Sep 29, 2020

Why defence and kicking were key to World Cup success!

Photo Credit: David Ramos – World Rugby/World Rugby via Getty Images

COACHES CORNER with Katleho Lynch

I have watched all the play off games at the World Cup and will clearly admit that there was a close relation to kicking, territory and defence. Teams were pinning opposition back by using the box kick or kicking off 10 to gain territory and back a good chase and tackles to get the ball back and go and score in the opposition half.

Below are some stats from the quarterfinals;

New Zealand: possession 50% territory 65%

Ireland: possession 50% territory 35%

Kicking metres: New Zealand 684m, Ireland 481m

New Zealand most tackles made: Sam Whitelock 17 (Total tackles 179, tackles missed 10)

Ireland most tackles made: CJ Stander 22 (Total tackles 198, tackles missed 27)

Outcome: Kicking metres, territory and high pressure defence showing the difference between winning and losing.

England vs Australia

England: possession 43% territory 51%

Australia: possession 57% territory 49%

Kicking metres: England 716m Australia 347m

England most tackles made: Jamie George 23, Underhill 21,(Total tackles 213, tackles missed 22)

Australia most tackles made: David Pocock 10 ( Total tackles 99, tackles missed 10)

Outcome: Kicking metres once again showing that England wanted to apply pressure in Australia’s half. Keeping Australia in their half and forcing them with defence to get the ball back or tempting them to run it back out from their own half.

Japan vs South Africa

Japan: possession 44% territory 37%

South Africa: possession 56% territory 63%

Kicking metres: Japan 407m South Africa 637m

Japan most tackles made: James Moore 15 ( Total tackles made 114, tackles missed 24)

South Africa most tackles made: Damien De Allende 21 ( Total tackles made 171, tackles missed 19)

Outcome: Not only did South Africa dominate kicking metres, but absolutely controlled territory and possession. Japan tried to have a go at them but South African defence was too strong.

England vs New Zealand

England: possession 53% territory 64%

New Zealand: possession 47% territory 35%

Kicking metres: England 900m New Zealand 625m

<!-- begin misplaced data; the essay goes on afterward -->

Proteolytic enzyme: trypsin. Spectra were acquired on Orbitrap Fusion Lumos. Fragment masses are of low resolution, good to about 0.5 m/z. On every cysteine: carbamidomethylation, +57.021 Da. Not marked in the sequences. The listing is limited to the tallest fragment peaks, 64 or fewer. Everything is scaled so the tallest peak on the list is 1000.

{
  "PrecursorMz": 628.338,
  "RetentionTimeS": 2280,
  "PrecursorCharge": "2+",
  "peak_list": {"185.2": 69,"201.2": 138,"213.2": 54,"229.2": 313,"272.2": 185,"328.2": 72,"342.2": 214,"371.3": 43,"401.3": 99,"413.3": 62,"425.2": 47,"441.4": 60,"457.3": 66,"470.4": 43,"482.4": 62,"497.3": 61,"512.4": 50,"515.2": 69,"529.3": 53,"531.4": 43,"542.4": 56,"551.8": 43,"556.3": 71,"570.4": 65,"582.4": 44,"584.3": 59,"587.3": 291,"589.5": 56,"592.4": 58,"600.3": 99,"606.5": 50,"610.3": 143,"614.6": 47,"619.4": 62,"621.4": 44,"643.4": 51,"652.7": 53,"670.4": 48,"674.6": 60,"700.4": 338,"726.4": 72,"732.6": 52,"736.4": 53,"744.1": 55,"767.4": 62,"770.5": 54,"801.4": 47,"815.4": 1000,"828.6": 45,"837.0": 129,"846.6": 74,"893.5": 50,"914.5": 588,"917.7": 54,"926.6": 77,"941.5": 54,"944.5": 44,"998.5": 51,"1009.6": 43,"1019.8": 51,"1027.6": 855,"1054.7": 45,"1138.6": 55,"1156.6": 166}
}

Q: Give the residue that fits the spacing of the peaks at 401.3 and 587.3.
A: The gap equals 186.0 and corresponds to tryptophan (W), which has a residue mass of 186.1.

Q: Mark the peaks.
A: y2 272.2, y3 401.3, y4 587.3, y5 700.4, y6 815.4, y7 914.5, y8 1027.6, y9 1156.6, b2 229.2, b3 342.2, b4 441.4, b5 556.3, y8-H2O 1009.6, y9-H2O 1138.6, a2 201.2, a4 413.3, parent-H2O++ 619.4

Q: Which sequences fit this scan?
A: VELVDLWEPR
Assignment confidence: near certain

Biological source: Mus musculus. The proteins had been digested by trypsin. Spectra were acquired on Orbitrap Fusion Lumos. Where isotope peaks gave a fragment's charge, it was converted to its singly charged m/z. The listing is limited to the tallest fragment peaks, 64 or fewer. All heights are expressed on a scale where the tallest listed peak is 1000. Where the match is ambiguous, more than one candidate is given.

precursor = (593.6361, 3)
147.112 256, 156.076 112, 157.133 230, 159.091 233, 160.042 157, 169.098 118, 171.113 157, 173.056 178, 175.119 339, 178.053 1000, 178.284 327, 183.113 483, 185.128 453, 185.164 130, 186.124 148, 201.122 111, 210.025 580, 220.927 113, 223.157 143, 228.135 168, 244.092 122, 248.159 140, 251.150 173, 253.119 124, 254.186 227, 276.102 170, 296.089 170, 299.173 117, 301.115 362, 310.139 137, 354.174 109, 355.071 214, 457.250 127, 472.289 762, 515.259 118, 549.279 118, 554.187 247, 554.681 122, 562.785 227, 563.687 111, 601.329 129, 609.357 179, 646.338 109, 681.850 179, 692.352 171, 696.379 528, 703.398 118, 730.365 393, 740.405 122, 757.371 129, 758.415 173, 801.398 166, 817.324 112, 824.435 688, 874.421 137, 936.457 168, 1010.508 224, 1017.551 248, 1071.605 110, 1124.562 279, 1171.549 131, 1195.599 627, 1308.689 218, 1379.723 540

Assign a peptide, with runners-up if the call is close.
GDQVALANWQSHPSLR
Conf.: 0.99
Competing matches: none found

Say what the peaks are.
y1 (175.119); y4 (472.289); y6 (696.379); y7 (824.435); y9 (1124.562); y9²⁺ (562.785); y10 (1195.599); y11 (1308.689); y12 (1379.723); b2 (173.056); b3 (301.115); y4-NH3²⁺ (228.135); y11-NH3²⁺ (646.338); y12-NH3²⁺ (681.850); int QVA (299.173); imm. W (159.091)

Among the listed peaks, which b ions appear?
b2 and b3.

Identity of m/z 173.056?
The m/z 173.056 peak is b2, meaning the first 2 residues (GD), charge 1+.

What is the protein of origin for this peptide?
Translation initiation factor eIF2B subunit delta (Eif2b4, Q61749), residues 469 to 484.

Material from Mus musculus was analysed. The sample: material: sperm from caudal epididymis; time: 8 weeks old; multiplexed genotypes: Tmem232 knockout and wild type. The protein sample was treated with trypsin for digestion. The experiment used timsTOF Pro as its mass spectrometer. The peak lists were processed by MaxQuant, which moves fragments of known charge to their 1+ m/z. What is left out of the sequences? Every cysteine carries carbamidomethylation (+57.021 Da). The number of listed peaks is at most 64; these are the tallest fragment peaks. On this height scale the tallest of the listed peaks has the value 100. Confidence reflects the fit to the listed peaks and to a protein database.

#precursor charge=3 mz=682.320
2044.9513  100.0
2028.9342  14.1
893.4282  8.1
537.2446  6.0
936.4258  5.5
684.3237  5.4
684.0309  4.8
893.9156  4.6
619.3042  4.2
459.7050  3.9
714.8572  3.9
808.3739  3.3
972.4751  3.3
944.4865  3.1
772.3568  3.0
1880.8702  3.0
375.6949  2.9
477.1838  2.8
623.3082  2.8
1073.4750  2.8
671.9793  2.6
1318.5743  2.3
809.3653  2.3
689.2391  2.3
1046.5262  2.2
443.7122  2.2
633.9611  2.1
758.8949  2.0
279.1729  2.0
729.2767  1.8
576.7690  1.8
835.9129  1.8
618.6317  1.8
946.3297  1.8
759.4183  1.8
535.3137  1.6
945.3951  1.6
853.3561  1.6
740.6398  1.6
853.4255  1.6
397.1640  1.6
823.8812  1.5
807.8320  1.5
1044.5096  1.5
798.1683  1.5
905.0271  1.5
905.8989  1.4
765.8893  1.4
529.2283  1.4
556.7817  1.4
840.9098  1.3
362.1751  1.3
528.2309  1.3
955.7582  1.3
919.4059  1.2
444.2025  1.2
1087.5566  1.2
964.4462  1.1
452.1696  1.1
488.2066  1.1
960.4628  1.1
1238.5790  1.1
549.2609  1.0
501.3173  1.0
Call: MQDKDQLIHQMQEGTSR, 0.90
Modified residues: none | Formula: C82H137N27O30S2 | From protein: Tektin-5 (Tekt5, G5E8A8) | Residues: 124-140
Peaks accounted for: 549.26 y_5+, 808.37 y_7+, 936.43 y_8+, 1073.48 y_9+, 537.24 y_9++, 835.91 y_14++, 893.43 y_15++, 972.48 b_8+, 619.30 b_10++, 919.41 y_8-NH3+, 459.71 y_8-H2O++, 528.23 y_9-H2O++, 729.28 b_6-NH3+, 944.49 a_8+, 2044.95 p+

England most tackles made: George Ford 17 and Sam Underhill 17 ( Total tackles made 174, tackles missed 33 (System orientated)

New Zealand most tackles made: Ardie Savea 20 ( Total tackles 191, tackles missed 16)

Outcome: New Zealand were out-kicked and England defended them completely out of the game. New Zealand found themselves constantly having to get out of their half.

South Africa vs Wales

Wales: possession 62% territory 50%

South Africa: possession 38% territory 50%

Kicking metres: Wales 863m South Africa 862m

Wales most tackles made: Justin Tupiric 10 ( Total tackles 80, tackles missed 11)

South Africa most tackles made: Peter Steph du Toit 21 ( Total tackles 167, tackles missed 5)

Outcome: This was a closely contested game with two teams who probably kicked the most. Thank you to Flo Louw who got that last breakdown penalty for Pollard to slot it in. Territory was even but Wales had the most possession and failed to score more points than South Africa.

The Final

South Africa: possession 46% territory 57%

England: possession 54% territory 43%

Kicking metres: South Africa 546m England 586m

South Africa most tackles made: Franco Mostert 16 ( Total tackles made 170, tackles missed 16)

England most tackles made: Maro Itoje 12 ( Total tackles made 100, tackles missed 7)

Outcome: Kicking metres was about similar both teams rely on kicking to contest or put you in the corner. South Africa dominated territory, defended for multiple phases to keep England out and put them under pressure.

The above stats paint a picture of how kicking with a good chase and a high pressure defence can put you ahead of opposition. Territory is key to putting pressure on your opponents and playing rugby where you can get to the strike zone by scoring a try or keeping the score board ticking with the 3 points. The two sides with the best kicking game and defence contested the final. With all the teams that won we can clearly see they are dominating the territory stats as well as the kicking metres, which offers them more opportunity of scoring and putting opposition under pressure in their own half. With the games where kicking metres measured was close, you can also see that the team that won the game had dominated territory and defence. Will this be the trend in 2020 – territory, kicking to contest and corners and a high pressure chase line?

Well done to South Africa on doing the above consistently well to win the World Cup! An 18 month project planned and executed to perfection! It does not have to be pretty, it just has to bring positive outcomes and that it did!

Written by:
Katleho Lynch
Director of Rugby at St John’s College